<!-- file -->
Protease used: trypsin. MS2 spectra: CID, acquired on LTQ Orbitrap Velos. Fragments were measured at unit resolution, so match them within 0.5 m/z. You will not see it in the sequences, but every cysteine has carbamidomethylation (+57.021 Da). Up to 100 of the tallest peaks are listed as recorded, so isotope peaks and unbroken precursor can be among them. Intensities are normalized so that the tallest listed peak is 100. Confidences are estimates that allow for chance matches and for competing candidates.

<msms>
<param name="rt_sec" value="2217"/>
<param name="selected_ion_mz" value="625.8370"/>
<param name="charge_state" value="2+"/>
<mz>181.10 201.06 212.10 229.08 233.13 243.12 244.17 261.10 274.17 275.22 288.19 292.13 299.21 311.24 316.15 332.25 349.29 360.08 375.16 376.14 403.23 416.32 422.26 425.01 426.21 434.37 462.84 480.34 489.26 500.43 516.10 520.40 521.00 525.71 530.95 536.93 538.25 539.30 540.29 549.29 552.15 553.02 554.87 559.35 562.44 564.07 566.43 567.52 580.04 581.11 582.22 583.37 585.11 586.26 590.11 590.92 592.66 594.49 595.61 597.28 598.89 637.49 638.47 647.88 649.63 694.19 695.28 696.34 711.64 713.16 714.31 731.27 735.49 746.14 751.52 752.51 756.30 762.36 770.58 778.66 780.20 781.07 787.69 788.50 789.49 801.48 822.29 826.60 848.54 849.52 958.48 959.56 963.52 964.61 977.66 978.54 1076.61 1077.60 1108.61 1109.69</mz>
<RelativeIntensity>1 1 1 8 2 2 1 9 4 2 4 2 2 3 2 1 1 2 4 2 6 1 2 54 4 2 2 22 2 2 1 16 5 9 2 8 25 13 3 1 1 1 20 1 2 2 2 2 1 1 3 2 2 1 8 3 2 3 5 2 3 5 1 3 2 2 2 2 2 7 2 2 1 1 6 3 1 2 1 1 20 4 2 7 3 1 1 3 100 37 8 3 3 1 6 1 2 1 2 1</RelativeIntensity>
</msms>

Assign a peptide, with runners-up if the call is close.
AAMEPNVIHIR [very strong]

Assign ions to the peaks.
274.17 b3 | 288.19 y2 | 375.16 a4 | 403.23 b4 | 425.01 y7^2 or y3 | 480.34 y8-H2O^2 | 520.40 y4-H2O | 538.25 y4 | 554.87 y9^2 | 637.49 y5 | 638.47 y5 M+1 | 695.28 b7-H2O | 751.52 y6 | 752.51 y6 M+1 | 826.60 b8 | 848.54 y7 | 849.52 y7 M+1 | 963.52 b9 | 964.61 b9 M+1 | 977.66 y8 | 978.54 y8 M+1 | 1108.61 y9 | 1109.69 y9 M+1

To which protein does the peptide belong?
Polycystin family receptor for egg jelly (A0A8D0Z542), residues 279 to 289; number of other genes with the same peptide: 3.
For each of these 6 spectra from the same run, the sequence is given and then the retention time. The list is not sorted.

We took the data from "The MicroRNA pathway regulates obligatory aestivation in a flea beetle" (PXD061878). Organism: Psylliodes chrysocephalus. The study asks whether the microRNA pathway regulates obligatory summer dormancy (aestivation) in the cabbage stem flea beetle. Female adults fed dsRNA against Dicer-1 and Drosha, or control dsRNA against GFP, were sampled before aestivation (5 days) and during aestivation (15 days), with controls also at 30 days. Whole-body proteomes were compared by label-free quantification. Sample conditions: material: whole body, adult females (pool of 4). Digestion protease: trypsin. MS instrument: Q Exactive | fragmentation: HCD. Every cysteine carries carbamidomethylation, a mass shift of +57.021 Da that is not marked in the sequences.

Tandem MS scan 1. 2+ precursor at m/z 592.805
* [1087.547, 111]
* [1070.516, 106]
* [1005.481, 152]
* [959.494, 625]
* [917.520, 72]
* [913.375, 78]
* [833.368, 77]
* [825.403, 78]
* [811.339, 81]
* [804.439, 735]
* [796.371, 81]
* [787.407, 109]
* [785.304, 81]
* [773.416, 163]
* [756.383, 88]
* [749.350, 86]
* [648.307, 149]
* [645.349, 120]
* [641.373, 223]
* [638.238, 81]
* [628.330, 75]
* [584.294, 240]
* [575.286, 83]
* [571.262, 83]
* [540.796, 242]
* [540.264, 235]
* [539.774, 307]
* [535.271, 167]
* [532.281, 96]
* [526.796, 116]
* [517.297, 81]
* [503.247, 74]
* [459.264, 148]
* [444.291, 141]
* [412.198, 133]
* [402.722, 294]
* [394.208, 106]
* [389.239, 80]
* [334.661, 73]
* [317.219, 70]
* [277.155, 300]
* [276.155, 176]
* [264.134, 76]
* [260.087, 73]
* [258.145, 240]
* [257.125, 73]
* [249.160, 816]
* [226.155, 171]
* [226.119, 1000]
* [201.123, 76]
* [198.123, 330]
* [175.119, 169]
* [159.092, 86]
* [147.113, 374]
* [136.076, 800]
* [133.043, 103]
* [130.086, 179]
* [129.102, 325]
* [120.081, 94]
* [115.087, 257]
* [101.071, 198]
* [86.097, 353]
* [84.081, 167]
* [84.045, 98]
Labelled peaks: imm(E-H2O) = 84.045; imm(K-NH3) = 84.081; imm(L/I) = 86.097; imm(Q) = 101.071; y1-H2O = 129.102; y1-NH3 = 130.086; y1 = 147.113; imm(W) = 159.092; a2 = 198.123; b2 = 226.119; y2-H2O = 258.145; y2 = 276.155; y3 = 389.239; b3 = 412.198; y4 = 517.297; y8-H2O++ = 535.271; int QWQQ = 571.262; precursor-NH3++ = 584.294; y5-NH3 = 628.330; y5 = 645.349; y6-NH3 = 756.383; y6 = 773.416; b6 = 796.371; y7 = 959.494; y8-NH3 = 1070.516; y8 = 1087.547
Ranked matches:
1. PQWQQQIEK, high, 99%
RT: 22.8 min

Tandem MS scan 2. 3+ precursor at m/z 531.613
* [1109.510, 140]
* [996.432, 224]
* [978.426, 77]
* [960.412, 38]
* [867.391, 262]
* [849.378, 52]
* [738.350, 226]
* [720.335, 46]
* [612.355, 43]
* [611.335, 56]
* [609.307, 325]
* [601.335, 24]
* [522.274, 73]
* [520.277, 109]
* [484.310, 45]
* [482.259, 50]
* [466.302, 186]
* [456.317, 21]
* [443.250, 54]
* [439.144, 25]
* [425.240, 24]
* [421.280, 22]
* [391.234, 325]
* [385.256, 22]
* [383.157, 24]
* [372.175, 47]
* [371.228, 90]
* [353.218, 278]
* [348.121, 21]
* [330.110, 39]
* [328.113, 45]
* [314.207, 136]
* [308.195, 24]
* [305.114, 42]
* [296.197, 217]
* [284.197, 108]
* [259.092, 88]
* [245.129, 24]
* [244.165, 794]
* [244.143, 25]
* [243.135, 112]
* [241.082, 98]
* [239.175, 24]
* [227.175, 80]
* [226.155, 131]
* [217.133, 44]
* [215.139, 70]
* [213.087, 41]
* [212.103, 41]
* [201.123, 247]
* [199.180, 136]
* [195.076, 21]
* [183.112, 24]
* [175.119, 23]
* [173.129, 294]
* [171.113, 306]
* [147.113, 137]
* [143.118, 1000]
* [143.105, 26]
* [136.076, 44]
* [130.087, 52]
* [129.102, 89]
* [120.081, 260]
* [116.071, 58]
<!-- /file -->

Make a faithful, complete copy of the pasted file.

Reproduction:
Protease used: trypsin. MS2 spectra: CID, acquired on LTQ Orbitrap Velos. Fragments were measured at unit resolution, so match them within 0.5 m/z. You will not see it in the sequences, but every cysteine has carbamidomethylation (+57.021 Da). Up to 100 of the tallest peaks are listed as recorded, so isotope peaks and unbroken precursor can be among them. Intensities are normalized so that the tallest listed peak is 100. Confidences are estimates that allow for chance matches and for competing candidates.

<msms>
<param name="rt_sec" value="2217"/>
<param name="selected_ion_mz" value="625.8370"/>
<param name="charge_state" value="2+"/>
<mz>181.10 201.06 212.10 229.08 233.13 243.12 244.17 261.10 274.17 275.22 288.19 292.13 299.21 311.24 316.15 332.25 349.29 360.08 375.16 376.14 403.23 416.32 422.26 425.01 426.21 434.37 462.84 480.34 489.26 500.43 516.10 520.40 521.00 525.71 530.95 536.93 538.25 539.30 540.29 549.29 552.15 553.02 554.87 559.35 562.44 564.07 566.43 567.52 580.04 581.11 582.22 583.37 585.11 586.26 590.11 590.92 592.66 594.49 595.61 597.28 598.89 637.49 638.47 647.88 649.63 694.19 695.28 696.34 711.64 713.16 714.31 731.27 735.49 746.14 751.52 752.51 756.30 762.36 770.58 778.66 780.20 781.07 787.69 788.50 789.49 801.48 822.29 826.60 848.54 849.52 958.48 959.56 963.52 964.61 977.66 978.54 1076.61 1077.60 1108.61 1109.69</mz>
<RelativeIntensity>1 1 1 8 2 2 1 9 4 2 4 2 2 3 2 1 1 2 4 2 6 1 2 54 4 2 2 22 2 2 1 16 5 9 2 8 25 13 3 1 1 1 20 1 2 2 2 2 1 1 3 2 2 1 8 3 2 3 5 2 3 5 1 3 2 2 2 2 2 7 2 2 1 1 6 3 1 2 1 1 20 4 2 7 3 1 1 3 100 37 8 3 3 1 6 1 2 1 2 1</RelativeIntensity>
</msms>

Assign a peptide, with runners-up if the call is close.
AAMEPNVIHIR [very strong]

Assign ions to the peaks.
274.17 b3 | 288.19 y2 | 375.16 a4 | 403.23 b4 | 425.01 y7^2 or y3 | 480.34 y8-H2O^2 | 520.40 y4-H2O | 538.25 y4 | 554.87 y9^2 | 637.49 y5 | 638.47 y5 M+1 | 695.28 b7-H2O | 751.52 y6 | 752.51 y6 M+1 | 826.60 b8 | 848.54 y7 | 849.52 y7 M+1 | 963.52 b9 | 964.61 b9 M+1 | 977.66 y8 | 978.54 y8 M+1 | 1108.61 y9 | 1109.69 y9 M+1

To which protein does the peptide belong?
Polycystin family receptor for egg jelly (A0A8D0Z542), residues 279 to 289; number of other genes with the same peptide: 3.
For each of these 6 spectra from the same run, the sequence is given and then the retention time. The list is not sorted.

We took the data from "The MicroRNA pathway regulates obligatory aestivation in a flea beetle" (PXD061878). Organism: Psylliodes chrysocephalus. The study asks whether the microRNA pathway regulates obligatory summer dormancy (aestivation) in the cabbage stem flea beetle. Female adults fed dsRNA against Dicer-1 and Drosha, or control dsRNA against GFP, were sampled before aestivation (5 days) and during aestivation (15 days), with controls also at 30 days. Whole-body proteomes were compared by label-free quantification. Sample conditions: material: whole body, adult females (pool of 4). Digestion protease: trypsin. MS instrument: Q Exactive | fragmentation: HCD. Every cysteine carries carbamidomethylation, a mass shift of +57.021 Da that is not marked in the sequences.

Tandem MS scan 1. 2+ precursor at m/z 592.805
* [1087.547, 111]
* [1070.516, 106]
* [1005.481, 152]
* [959.494, 625]
* [917.520, 72]
* [913.375, 78]
* [833.368, 77]
* [825.403, 78]
* [811.339, 81]
* [804.439, 735]
* [796.371, 81]
* [787.407, 109]
* [785.304, 81]
* [773.416, 163]
* [756.383, 88]
* [749.350, 86]
* [648.307, 149]
* [645.349, 120]
* [641.373, 223]
* [638.238, 81]
* [628.330, 75]
* [584.294, 240]
* [575.286, 83]
* [571.262, 83]
* [540.796, 242]
* [540.264, 235]
* [539.774, 307]
* [535.271, 167]
* [532.281, 96]
* [526.796, 116]
* [517.297, 81]
* [503.247, 74]
* [459.264, 148]
* [444.291, 141]
* [412.198, 133]
* [402.722, 294]
* [394.208, 106]
* [389.239, 80]
* [334.661, 73]
* [317.219, 70]
* [277.155, 300]
* [276.155, 176]
* [264.134, 76]
* [260.087, 73]
* [258.145, 240]
* [257.125, 73]
* [249.160, 816]
* [226.155, 171]
* [226.119, 1000]
* [201.123, 76]
* [198.123, 330]
* [175.119, 169]
* [159.092, 86]
* [147.113, 374]
* [136.076, 800]
* [133.043, 103]
* [130.086, 179]
* [129.102, 325]
* [120.081, 94]
* [115.087, 257]
* [101.071, 198]
* [86.097, 353]
* [84.081, 167]
* [84.045, 98]
Labelled peaks: imm(E-H2O) = 84.045; imm(K-NH3) = 84.081; imm(L/I) = 86.097; imm(Q) = 101.071; y1-H2O = 129.102; y1-NH3 = 130.086; y1 = 147.113; imm(W) = 159.092; a2 = 198.123; b2 = 226.119; y2-H2O = 258.145; y2 = 276.155; y3 = 389.239; b3 = 412.198; y4 = 517.297; y8-H2O++ = 535.271; int QWQQ = 571.262; precursor-NH3++ = 584.294; y5-NH3 = 628.330; y5 = 645.349; y6-NH3 = 756.383; y6 = 773.416; b6 = 796.371; y7 = 959.494; y8-NH3 = 1070.516; y8 = 1087.547
Ranked matches:
1. PQWQQQIEK, high, 99%
RT: 22.8 min

Tandem MS scan 2. 3+ precursor at m/z 531.613
* [1109.510, 140]
* [996.432, 224]
* [978.426, 77]
* [960.412, 38]
* [867.391, 262]
* [849.378, 52]
* [738.350, 226]
* [720.335, 46]
* [612.355, 43]
* [611.335, 56]
* [609.307, 325]
* [601.335, 24]
* [522.274, 73]
* [520.277, 109]
* [484.310, 45]
* [482.259, 50]
* [466.302, 186]
* [456.317, 21]
* [443.250, 54]
* [439.144, 25]
* [425.240, 24]
* [421.280, 22]
* [391.234, 325]
* [385.256, 22]
* [383.157, 24]
* [372.175, 47]
* [371.228, 90]
* [353.218, 278]
* [348.121, 21]
* [330.110, 39]
* [328.113, 45]
* [314.207, 136]
* [308.195, 24]
* [305.114, 42]
* [296.197, 217]
* [284.197, 108]
* [259.092, 88]
* [245.129, 24]
* [244.165, 794]
* [244.143, 25]
* [243.135, 112]
* [241.082, 98]
* [239.175, 24]
* [227.175, 80]
* [226.155, 131]
* [217.133, 44]
* [215.139, 70]
* [213.087, 41]
* [212.103, 41]
* [201.123, 247]
* [199.180, 136]
* [195.076, 21]
* [183.112, 24]
* [175.119, 23]
* [173.129, 294]
* [171.113, 306]
* [147.113, 137]
* [143.118, 1000]
* [143.105, 26]
* [136.076, 44]
* [130.087, 52]
* [129.102, 89]
* [120.081, 260]
* [116.071, 58]